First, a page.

It is best treated as a farm crop. Being quickly grown and quickly harvested, it can be grown after a winter root crop, being over and reaped in time to secure a catch crop for the following season. The seed, which must be kept dry, as damp injures it, is sown in March or April, in drills, 70 lb. to the acre, on land carefully prepared and freed from weeds by ploughing. The crop itself must be handweeded, or the roots, being surface rooted, will be injured. It should be reaped in August, before the seed is fully ripe. The fibres of the plant, when grown for Flax, are found to be softer and stronger when the blossom has just fallen and the stalk begins to turn yellow before the leaves fall, than if left standing till the seeds are quite mature. The seeds, however, will ripen after the plant is gathered, if they be allowed to remain on the plant for a time. The Dutch avail themselves of this fact with regard to their Flax crops. After pulling the plants they stack them. The seeds by this means ripen, while the fibres are collected at the most favourable period of their growth. They thus obtain both of the valuable products of the plant.
Parts Used Medicinally: The fruit is a globular capsule, about the size of a small pea, containing in separate cells ten seeds, which are brown (white within), oval-oblong and flattened, pointed at one end, shining and polished on the surface, 1/6 to 1/4 inch long. They are inodorous except when powdered, but the taste is mucilaginous and slightly unpleasant.
Linseed varies much in size and tint - a yellowish variety occurring in India. Holland, Russia, the United States, Canada, the Argentine and India furnish the principal supplies. The Russian seed or Dutch-grown of Russian origin, though small, is preferred for Flax-growing, as it is hardier than the large southern seed from the Mediterranean and India. For medicinal purposes, English and Dutch seeds are preferred, on account of their freedom from weed-seeds and dirt. If containing more than 4 per cent of weedseeds, linseed may be said to be adulterated. Of English and Dutch seeds about twelve weigh 1 grain, but some of the Indian and Mediterranean varieties are twice as large and heavy.
Constituents: The envelope or testa of the seed contains about 15 per cent of mucilage. The seeds themselves contain in the cotyledons and endosperm from 30 to 40 per cent of a fixed oil, of a light yellow colour, and about 25 per cent proteids, together with wax, resin, sugar, phosphates, acetic acid, and a small quantity of the glucoside Linamarin. On incineration, linseed should not yield more than 5 per cent of ash.
The oil is obtained by expression, with little or no heat. The cake which remains after expressing the oil, and which contains the farinaceous and mucilaginous part of the seed, is familiarly known as oil-cake, and is largely used as a fattening food for cattle. It is also used as a manure. When ground up, it is known as linseed meal, which is employed for making poultices. The meal is sold in two forms, crushed linseed and linseed meal. Formerly linseed meal was always obtained by grinding English oil-cake to powder and contained little oil, but now the crushed seeds, containing all the oil, are official. Crushed linseed of good quality usually contains from 30 to 35 per cent of oil.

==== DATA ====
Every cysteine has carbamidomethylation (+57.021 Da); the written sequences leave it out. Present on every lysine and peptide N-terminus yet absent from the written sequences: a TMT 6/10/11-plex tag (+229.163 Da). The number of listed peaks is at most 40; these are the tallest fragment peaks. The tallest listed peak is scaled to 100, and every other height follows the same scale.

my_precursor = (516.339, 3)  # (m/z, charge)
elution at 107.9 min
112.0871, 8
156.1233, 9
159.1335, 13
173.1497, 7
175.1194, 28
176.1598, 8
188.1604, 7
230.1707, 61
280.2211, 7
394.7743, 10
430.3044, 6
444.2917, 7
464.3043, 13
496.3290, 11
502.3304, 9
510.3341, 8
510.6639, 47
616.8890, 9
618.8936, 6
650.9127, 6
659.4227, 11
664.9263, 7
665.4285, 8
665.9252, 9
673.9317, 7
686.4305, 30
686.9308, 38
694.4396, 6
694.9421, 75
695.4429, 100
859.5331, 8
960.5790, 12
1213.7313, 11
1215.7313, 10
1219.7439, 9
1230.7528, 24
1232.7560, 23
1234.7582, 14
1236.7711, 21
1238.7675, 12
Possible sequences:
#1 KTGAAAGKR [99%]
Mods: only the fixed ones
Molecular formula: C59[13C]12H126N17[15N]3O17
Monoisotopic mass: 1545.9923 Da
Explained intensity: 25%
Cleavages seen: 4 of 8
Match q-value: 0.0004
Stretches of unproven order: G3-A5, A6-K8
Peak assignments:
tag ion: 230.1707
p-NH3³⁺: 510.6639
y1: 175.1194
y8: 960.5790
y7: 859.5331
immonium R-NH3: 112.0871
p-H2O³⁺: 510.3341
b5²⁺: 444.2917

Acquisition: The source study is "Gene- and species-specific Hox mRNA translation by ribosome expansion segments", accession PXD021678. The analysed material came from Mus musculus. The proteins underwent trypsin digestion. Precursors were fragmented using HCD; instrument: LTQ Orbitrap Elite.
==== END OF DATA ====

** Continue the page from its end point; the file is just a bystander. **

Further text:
Linseed oil rapidly absorbs oxygen from the air and forms, when laid on in thin layers, a hard, transparent varnish. It is largely used in the arts for its properties as a drying oil. It is a viscid, yellow liquid, its chief constituent being Linolein. It also contains palmitin, stearin and myristin, with glyceride of linoleic acid. Boiled oil, produced by heating raw linseed oil to a temperature of 150 degrees C., together with a small proportion of a metallic drier, possesses the drying properties of linseed oil to an enhanced degree. It becomes of a brown colour and dries much more rapidly, and in this state is used in the manufacture of printer's ink.
Medicinal Action and Uses: Emollient, demulcent, pectoral. The crushed seeds or linseed meal make a very useful poultice, either alone or with mustard. In ulceration and superficial or deep-seated inflammation a linseed poultice allays irritation and pain and promotes suppuration. The addition of a little lobelia seed makes it of greater value in cases of boils. It is commonly used for abscesses and other local affections.
Linseed is largely employed as an addition to cough medicines. As a domestic remedy for colds, coughs and irritation of the urinary organs, linseed tea is most valuable. A little honey and lemon juice makes it very agreeable and more efficacious. This demulcent infusion contains a large quantity of mucilage, and is made from 1 OZ. of the ground or entire seeds to 1 pint of boiling water. It is taken in wineglassful doses, which may be repeated ad libitum.
Linseed oil, mixed with an equal quantity of lime water, known then as Carron Oil, is an excellent application for burns and scalds.
Internally, the oil is sometimes given as a laxative; in cases of gravel and stone it is excellent, and has been administered in pleurisy with great success. It may also be used as an injection in constipation. Mixed with honey, linseed oil has been used as a cosmetic for removing spots from the face.
The oil enters into veterinary pharmacy as a purgative for sheep and horses, and a jelly formed by boiling the seeds is often given to calves.
Linseed is often employed, with other seeds, as food for small birds.
Plantain seeds, also a favourite food of small birds, can, it is said, be used instead of linseed in making poultices, as they contain much mucilage, though not so much oil.
Linseed has occasionally been employed as human food - we hear of the seeds being mixed with corn by the ancient Greeks and Romans for making bread - but it affords little actual nourishment and is apparently unwholesome, being difficult of digestion and provoking flatulence.
The meal has sometimes been used fraudulently for adulterating pepper.